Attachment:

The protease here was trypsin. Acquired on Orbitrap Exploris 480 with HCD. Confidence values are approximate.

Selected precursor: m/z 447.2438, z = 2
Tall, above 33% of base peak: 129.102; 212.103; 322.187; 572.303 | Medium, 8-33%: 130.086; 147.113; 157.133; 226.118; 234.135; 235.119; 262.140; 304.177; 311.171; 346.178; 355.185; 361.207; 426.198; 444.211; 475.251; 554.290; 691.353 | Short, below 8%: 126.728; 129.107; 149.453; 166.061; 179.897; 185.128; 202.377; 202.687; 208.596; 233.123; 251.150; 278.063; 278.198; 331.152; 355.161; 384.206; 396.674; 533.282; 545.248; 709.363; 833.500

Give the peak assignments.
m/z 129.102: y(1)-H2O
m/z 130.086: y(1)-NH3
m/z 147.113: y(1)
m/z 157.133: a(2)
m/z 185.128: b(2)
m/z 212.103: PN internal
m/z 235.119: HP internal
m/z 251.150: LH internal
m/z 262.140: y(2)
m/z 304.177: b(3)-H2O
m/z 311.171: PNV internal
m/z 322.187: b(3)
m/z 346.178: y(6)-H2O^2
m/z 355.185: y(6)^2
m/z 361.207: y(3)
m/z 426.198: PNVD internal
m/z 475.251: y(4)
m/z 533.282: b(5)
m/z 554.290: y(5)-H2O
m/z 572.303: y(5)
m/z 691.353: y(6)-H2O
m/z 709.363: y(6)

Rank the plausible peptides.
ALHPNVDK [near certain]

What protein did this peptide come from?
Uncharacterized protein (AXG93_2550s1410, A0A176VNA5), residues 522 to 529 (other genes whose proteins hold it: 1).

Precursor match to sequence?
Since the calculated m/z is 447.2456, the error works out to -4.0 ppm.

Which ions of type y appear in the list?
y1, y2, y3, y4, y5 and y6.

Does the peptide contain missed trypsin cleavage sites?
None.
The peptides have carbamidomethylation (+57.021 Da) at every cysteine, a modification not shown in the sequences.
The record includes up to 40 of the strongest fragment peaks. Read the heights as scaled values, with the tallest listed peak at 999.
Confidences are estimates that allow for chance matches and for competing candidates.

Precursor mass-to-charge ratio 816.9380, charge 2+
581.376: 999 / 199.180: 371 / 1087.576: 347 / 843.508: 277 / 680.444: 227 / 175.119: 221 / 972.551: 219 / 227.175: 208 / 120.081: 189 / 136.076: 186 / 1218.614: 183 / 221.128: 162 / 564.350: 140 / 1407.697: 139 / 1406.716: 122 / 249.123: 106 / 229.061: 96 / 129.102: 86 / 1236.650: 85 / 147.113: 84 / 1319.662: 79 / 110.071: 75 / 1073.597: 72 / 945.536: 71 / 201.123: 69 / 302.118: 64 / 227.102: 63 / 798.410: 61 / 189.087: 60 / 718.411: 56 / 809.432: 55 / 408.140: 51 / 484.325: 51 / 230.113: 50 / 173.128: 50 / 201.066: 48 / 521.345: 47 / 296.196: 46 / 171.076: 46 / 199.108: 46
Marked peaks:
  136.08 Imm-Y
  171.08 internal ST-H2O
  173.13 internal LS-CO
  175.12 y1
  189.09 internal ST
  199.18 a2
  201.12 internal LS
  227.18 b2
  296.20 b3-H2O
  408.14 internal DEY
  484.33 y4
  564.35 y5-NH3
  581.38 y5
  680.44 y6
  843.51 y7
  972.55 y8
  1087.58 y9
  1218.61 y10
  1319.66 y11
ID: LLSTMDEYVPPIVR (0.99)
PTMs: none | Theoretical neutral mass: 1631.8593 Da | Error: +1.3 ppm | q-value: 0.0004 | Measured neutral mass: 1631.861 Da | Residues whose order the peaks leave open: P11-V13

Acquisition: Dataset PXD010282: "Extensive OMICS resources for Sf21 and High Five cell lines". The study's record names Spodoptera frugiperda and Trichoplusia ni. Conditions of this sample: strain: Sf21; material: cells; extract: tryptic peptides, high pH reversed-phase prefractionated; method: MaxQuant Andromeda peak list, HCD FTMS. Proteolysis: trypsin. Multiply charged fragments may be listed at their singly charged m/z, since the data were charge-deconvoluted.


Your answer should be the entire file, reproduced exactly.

The protease here was trypsin. Acquired on Orbitrap Exploris 480 with HCD. Confidence values are approximate.

Selected precursor: m/z 447.2438, z = 2
Tall, above 33% of base peak: 129.102; 212.103; 322.187; 572.303 | Medium, 8-33%: 130.086; 147.113; 157.133; 226.118; 234.135; 235.119; 262.140; 304.177; 311.171; 346.178; 355.185; 361.207; 426.198; 444.211; 475.251; 554.290; 691.353 | Short, below 8%: 126.728; 129.107; 149.453; 166.061; 179.897; 185.128; 202.377; 202.687; 208.596; 233.123; 251.150; 278.063; 278.198; 331.152; 355.161; 384.206; 396.674; 533.282; 545.248; 709.363; 833.500

Give the peak assignments.
m/z 129.102: y(1)-H2O
m/z 130.086: y(1)-NH3
m/z 147.113: y(1)
m/z 157.133: a(2)
m/z 185.128: b(2)
m/z 212.103: PN internal
m/z 235.119: HP internal
m/z 251.150: LH internal
m/z 262.140: y(2)
m/z 304.177: b(3)-H2O
m/z 311.171: PNV internal
m/z 322.187: b(3)
m/z 346.178: y(6)-H2O^2
m/z 355.185: y(6)^2
m/z 361.207: y(3)
m/z 426.198: PNVD internal
m/z 475.251: y(4)
m/z 533.282: b(5)
m/z 554.290: y(5)-H2O
m/z 572.303: y(5)
m/z 691.353: y(6)-H2O
m/z 709.363: y(6)

Rank the plausible peptides.
ALHPNVDK [near certain]

What protein did this peptide come from?
Uncharacterized protein (AXG93_2550s1410, A0A176VNA5), residues 522 to 529 (other genes whose proteins hold it: 1).

Precursor match to sequence?
Since the calculated m/z is 447.2456, the error works out to -4.0 ppm.

Which ions of type y appear in the list?
y1, y2, y3, y4, y5 and y6.

Does the peptide contain missed trypsin cleavage sites?
None.
The peptides have carbamidomethylation (+57.021 Da) at every cysteine, a modification not shown in the sequences.
The record includes up to 40 of the strongest fragment peaks. Read the heights as scaled values, with the tallest listed peak at 999.
Confidences are estimates that allow for chance matches and for competing candidates.

Precursor mass-to-charge ratio 816.9380, charge 2+
581.376: 999 / 199.180: 371 / 1087.576: 347 / 843.508: 277 / 680.444: 227 / 175.119: 221 / 972.551: 219 / 227.175: 208 / 120.081: 189 / 136.076: 186 / 1218.614: 183 / 221.128: 162 / 564.350: 140 / 1407.697: 139 / 1406.716: 122 / 249.123: 106 / 229.061: 96 / 129.102: 86 / 1236.650: 85 / 147.113: 84 / 1319.662: 79 / 110.071: 75 / 1073.597: 72 / 945.536: 71 / 201.123: 69 / 302.118: 64 / 227.102: 63 / 798.410: 61 / 189.087: 60 / 718.411: 56 / 809.432: 55 / 408.140: 51 / 484.325: 51 / 230.113: 50 / 173.128: 50 / 201.066: 48 / 521.345: 47 / 296.196: 46 / 171.076: 46 / 199.108: 46
Marked peaks:
  136.08 Imm-Y
  171.08 internal ST-H2O
  173.13 internal LS-CO
  175.12 y1
  189.09 internal ST
  199.18 a2
  201.12 internal LS
  227.18 b2
  296.20 b3-H2O
  408.14 internal DEY
  484.33 y4
  564.35 y5-NH3
  581.38 y5
  680.44 y6
  843.51 y7
  972.55 y8
  1087.58 y9
  1218.61 y10
  1319.66 y11
ID: LLSTMDEYVPPIVR (0.99)
PTMs: none | Theoretical neutral mass: 1631.8593 Da | Error: +1.3 ppm | q-value: 0.0004 | Measured neutral mass: 1631.861 Da | Residues whose order the peaks leave open: P11-V13

Acquisition: Dataset PXD010282: "Extensive OMICS resources for Sf21 and High Five cell lines". The study's record names Spodoptera frugiperda and Trichoplusia ni. Conditions of this sample: strain: Sf21; material: cells; extract: tryptic peptides, high pH reversed-phase prefractionated; method: MaxQuant Andromeda peak list, HCD FTMS. Proteolysis: trypsin. Multiply charged fragments may be listed at their singly charged m/z, since the data were charge-deconvoluted.